In the face of these serious challenges and their potential long-lasting consequences for all parties involved, the following recommendations are brought to the attention of various stakeholders:

  • Hostility towards the democratic autonomy model should end. The AANES should have the opportunity to negotiate for national and international recognition, as well as for the possibility of including elements of its administrative model in other parts of Syria as part of a political settlement.
  • Turkey and Turkish-backed armed groups must end their attacks on the AANES. These attacks threaten regional stability and increase the likelihood of an ISIS resurgence.
  • IDPs and refugees must be allowed to return to their original homes and reclaim their properties regardless of where they have been since the conflict began and what their ethnic, religious, or political affiliations may be.
  • Regional and international actors and powers should immediately stop military operations in Syria. This should include a comprehensive cease-fire and a withdrawal of all foreign forces from the country, although international peacekeeping forces supported by local actors could stay to prevent a re-eruption of the conflicts until a comprehensive political solution is prepared and implemented. Political activity should be the primary means by which different parties negotiate and address social, political, and economic problems.
  • Humanitarian support and long-term stability interventions should be redesigned and implemented without delay in order to rebuild infrastructure, provide security, enable access to basic public services, and create sustainable livelihoods.
  • The international community should continue to support the AANES in managing the return and reintegration of ISIL affiliated families in camps and ISIL members in prisons.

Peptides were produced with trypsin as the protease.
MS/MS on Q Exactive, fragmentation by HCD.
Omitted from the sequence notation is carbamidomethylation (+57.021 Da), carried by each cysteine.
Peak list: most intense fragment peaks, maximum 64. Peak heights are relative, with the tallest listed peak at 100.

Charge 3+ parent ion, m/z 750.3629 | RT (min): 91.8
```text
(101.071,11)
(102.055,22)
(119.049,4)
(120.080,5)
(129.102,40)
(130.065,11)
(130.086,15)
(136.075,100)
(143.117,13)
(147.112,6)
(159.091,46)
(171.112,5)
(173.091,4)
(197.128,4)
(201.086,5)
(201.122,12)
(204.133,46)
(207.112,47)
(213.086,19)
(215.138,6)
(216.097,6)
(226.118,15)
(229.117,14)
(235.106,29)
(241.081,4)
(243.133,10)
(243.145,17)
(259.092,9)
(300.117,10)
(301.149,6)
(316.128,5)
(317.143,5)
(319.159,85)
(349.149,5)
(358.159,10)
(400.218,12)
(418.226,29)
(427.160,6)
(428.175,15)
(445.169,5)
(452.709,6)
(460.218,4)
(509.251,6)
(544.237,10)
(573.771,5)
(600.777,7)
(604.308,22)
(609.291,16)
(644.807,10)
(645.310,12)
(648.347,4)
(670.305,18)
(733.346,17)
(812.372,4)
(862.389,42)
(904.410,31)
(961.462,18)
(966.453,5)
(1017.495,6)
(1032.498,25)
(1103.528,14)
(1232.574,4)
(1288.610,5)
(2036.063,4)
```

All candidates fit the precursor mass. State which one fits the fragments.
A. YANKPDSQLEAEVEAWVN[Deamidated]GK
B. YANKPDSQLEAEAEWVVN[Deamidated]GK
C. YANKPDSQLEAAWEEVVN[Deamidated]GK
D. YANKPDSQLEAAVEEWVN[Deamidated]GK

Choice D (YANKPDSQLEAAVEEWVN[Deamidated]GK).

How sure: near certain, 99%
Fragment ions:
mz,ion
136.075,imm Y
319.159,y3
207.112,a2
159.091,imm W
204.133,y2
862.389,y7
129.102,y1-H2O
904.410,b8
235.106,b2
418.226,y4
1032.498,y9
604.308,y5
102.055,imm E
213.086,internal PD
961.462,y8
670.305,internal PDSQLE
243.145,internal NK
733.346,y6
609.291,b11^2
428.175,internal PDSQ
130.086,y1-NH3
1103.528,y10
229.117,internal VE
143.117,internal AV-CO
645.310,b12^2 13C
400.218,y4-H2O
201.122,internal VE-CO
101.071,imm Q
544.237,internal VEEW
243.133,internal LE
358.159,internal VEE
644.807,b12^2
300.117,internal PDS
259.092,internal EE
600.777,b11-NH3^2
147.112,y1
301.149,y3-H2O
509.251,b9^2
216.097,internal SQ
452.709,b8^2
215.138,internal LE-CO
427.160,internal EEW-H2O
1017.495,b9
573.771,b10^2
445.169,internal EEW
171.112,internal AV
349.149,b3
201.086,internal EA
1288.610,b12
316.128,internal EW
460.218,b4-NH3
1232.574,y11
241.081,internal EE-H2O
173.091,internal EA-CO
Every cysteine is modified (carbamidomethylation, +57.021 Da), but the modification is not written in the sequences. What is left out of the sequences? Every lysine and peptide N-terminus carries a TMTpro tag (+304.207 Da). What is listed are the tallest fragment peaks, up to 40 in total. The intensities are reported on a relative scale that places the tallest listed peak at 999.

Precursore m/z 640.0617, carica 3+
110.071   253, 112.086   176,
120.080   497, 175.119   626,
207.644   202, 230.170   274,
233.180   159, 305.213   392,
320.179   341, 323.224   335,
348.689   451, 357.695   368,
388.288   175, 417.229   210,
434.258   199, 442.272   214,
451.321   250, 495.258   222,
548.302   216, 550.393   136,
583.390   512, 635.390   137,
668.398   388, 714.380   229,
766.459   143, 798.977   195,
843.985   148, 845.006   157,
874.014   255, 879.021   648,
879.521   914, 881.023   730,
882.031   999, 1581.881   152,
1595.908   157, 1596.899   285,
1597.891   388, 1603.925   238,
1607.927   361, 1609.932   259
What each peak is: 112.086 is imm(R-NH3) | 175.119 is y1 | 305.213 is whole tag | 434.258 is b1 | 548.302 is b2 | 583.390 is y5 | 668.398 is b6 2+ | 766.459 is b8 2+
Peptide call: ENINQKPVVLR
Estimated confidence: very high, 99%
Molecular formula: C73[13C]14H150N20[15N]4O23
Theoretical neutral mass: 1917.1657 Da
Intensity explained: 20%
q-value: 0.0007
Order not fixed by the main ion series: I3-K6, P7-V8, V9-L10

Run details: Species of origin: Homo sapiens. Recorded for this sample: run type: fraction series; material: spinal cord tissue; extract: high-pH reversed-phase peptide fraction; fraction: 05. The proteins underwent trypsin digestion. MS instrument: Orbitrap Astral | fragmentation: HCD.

• Local and national actors should initiate peacebuilding mechanisms between political and military actors and between different ethnic, religious, and political groups and individuals to ensure sustainable social cohesion. These efforts should be encouraged and supported by regional and international interested parties.
  • Kurdish parties and political movements, both in the region and in the diaspora, should increase their efforts to resolve intra-Kurdish conflicts and cooperate. In particular, they should work to strengthen and develop the capacity of the democratic autonomy model to make it a more effective local governance model. Intra-Kurdish peace will also contribute to Kurds’ efforts to establish peaceful relations with other communities in the region and with regional governments.
  • A national committee composed of representatives of as many different groups as possible should be established for the purpose of preparing a new Syrian constitution. Given the ideological, ethnic, religious, and territorial polarization and animosity in the country, the foundations of the new constitution should be built on democracy, de-centralization, and power sharing.
  • The borders between Syria and neighboring countries should be open for business purposes, humanitarian projects, and visits. Interaction between different ethnic and religious communities across the borders should be facilitated.

(Photo: BULENT KILIC/AFP via Getty Images)

About the Author

Yasin Duman


Yasin Duman is an independent researcher with a Ph.D. from the Coventry University Centre for Trust, Peace, and Social Relations, where he examined intergroup relations and integration in the context of Syrian refugees in Turkey. He is the au…